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A new surgery to heal damaged tendons and ligaments could get patients back on their feet faster
Dr. Ross Girvan performs a Achilles-tendon repair using the TOPAZ method. He is assisted by Gabi Borelli.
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Date published: 8/13/2006
She couldn't work. She couldn't even vacuum.
After months of unsuccessful physical therapy, she decided to try a different route: surgery.
"The therapy just wasn't doing anything," she said. "And I'm amazed at how I was then compared to now."
Brastrom, of Fredericksburg, underwent a new type of tendon surgery called TOPAZ.
The method is aimed at mending the torn tendons and ligaments people get from playing sports or doing daily activities, without the trauma that previous sufferers might have endured.
"There's less pain and quicker return to activities than ever before," said Dr. Ross Girvan, a podiatrist with the Fredericksburg Foot & Ankle Center. "The size of the incision we have to make is getting smaller and smaller."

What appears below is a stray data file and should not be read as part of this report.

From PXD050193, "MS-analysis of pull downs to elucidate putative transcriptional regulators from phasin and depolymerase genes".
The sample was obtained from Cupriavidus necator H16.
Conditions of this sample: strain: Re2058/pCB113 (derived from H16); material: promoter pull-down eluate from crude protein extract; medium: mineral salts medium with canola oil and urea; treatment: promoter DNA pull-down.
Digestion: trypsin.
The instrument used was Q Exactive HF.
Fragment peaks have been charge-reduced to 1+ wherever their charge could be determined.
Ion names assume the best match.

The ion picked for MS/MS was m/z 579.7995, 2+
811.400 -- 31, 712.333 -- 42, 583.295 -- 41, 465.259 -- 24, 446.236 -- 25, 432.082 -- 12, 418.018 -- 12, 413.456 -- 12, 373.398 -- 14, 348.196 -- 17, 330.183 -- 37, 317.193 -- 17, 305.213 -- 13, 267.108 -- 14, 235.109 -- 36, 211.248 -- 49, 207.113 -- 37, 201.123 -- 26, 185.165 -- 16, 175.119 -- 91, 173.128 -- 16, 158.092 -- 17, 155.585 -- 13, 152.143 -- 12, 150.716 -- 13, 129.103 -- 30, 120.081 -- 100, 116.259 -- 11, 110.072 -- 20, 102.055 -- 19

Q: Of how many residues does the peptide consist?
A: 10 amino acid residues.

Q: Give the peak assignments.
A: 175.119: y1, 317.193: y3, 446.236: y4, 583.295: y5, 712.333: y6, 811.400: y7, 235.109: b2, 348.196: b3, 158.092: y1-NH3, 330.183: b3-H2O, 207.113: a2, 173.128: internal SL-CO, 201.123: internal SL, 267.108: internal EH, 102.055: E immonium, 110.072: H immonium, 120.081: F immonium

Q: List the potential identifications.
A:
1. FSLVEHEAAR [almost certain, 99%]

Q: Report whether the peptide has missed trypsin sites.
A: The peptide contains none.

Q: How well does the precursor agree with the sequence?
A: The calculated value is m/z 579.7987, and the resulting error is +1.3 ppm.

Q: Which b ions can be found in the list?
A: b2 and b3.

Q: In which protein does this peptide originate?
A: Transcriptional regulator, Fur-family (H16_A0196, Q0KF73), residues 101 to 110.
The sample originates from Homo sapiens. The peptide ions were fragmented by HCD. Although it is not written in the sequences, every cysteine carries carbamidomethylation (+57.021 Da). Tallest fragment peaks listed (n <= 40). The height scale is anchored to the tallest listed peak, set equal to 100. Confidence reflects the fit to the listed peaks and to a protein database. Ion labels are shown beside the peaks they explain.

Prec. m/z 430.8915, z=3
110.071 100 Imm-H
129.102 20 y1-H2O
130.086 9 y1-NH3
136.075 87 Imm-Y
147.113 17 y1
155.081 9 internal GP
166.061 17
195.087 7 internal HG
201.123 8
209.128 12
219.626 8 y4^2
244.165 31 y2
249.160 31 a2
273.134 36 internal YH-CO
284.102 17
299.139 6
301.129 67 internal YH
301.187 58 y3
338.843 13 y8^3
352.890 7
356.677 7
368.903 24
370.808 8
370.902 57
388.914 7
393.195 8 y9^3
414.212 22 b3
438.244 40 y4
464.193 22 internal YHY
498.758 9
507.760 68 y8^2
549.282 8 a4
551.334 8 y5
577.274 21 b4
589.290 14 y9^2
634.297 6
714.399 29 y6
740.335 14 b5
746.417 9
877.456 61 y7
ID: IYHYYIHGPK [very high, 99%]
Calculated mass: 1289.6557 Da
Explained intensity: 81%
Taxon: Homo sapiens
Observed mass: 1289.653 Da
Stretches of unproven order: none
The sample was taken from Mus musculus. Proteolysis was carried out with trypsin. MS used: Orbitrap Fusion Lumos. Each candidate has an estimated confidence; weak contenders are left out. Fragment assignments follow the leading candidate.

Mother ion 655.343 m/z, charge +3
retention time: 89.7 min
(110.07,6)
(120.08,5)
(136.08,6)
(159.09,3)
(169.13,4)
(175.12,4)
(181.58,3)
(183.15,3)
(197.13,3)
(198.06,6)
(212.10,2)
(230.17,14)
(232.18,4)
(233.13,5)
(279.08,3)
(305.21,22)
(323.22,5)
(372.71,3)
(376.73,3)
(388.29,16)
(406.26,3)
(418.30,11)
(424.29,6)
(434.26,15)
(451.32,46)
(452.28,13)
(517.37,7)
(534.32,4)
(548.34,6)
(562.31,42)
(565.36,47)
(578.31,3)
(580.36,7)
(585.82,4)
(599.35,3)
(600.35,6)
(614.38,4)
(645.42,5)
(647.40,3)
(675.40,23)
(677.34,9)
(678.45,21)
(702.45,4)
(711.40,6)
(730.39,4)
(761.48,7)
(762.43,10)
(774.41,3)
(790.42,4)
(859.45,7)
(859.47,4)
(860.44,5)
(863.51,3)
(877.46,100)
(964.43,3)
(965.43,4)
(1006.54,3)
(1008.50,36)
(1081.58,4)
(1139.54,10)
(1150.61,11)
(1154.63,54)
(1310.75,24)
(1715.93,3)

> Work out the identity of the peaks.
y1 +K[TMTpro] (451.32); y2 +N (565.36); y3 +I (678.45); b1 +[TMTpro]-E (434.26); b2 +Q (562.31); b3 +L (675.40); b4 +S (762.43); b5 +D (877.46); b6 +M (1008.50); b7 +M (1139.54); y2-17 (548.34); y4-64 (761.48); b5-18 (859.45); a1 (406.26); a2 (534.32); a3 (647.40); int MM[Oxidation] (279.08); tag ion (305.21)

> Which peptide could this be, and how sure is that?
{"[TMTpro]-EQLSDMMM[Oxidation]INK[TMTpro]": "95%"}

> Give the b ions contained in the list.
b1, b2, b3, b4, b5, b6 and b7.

The majority of the surgeries in which Girvan has used TOPAZ were for either Achilles tendinitis or plantar fasciitis, commonly known as heel pain.
Brastrom said that after surgery it didn't take her long to get back on her feet. Girvan performed surgery on one of her feet in April, and on the other in May.
"So it took about six weeks total to be back moving around," Brastrom said.
TOPAZ surgery advocates say that it delivers a more pleasant experience for patients because the incision is smaller, the surgery takes less time and the healing time is less than with traditional tendon or ligament surgeries.
The surgery is performed with a microdebrider, a small wand, while the patient is under mild sedation.
Girvan said the reason the surgery is better than previous treatments is that it actually initiates the healing process.
"The tool just puts a small hole into the tendon at a low temperature, which releases some of the pressure," he said.
Girvan said this means there is increased blood flow.
He explained that the reason tendons and ligaments used to take so long to heal is that the damaged area was removed, but then the tendon or ligament would have to be stitched up and heal naturally.
With TOPAZ, "it's really less about removing the damaged parts and more about creating the healing process," Girvan said.